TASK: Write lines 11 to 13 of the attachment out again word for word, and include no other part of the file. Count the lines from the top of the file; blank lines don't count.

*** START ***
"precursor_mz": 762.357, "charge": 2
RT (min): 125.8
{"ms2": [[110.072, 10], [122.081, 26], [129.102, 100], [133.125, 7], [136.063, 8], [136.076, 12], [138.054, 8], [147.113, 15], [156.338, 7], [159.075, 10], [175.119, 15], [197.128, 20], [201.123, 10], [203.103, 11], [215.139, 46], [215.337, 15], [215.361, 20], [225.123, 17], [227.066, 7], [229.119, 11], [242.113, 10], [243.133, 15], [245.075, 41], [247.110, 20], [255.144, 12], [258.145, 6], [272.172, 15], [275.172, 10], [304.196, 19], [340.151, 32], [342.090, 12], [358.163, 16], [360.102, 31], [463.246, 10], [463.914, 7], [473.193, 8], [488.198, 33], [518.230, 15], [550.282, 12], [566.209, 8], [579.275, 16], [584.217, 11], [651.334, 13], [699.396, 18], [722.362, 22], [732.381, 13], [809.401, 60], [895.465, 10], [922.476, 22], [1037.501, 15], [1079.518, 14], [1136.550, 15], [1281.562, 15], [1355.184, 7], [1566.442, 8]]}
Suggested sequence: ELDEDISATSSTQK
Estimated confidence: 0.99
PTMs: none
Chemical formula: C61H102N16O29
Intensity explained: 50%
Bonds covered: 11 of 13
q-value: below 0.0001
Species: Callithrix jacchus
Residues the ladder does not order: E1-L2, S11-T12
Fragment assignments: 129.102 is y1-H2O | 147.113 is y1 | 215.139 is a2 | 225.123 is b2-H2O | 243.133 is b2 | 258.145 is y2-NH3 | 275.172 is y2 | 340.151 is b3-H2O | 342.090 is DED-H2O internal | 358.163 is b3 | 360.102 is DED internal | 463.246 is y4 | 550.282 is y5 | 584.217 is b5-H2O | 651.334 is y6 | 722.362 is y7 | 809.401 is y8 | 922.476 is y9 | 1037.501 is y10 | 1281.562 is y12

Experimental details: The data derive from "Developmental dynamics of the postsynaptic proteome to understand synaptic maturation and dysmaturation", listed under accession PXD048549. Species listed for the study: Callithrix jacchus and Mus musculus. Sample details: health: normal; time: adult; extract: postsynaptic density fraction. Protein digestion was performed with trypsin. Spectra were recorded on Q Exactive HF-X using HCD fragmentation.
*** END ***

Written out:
Species: Callithrix jacchus
Residues the ladder does not order: E1-L2, S11-T12
Fragment assignments: 129.102 is y1-H2O | 147.113 is y1 | 215.139 is a2 | 225.123 is b2-H2O | 243.133 is b2 | 258.145 is y2-NH3 | 275.172 is y2 | 340.151 is b3-H2O | 342.090 is DED-H2O internal | 358.163 is b3 | 360.102 is DED internal | 463.246 is y4 | 550.282 is y5 | 584.217 is b5-H2O | 651.334 is y6 | 722.362 is y7 | 809.401 is y8 | 922.476 is y9 | 1037.501 is y10 | 1281.562 is y12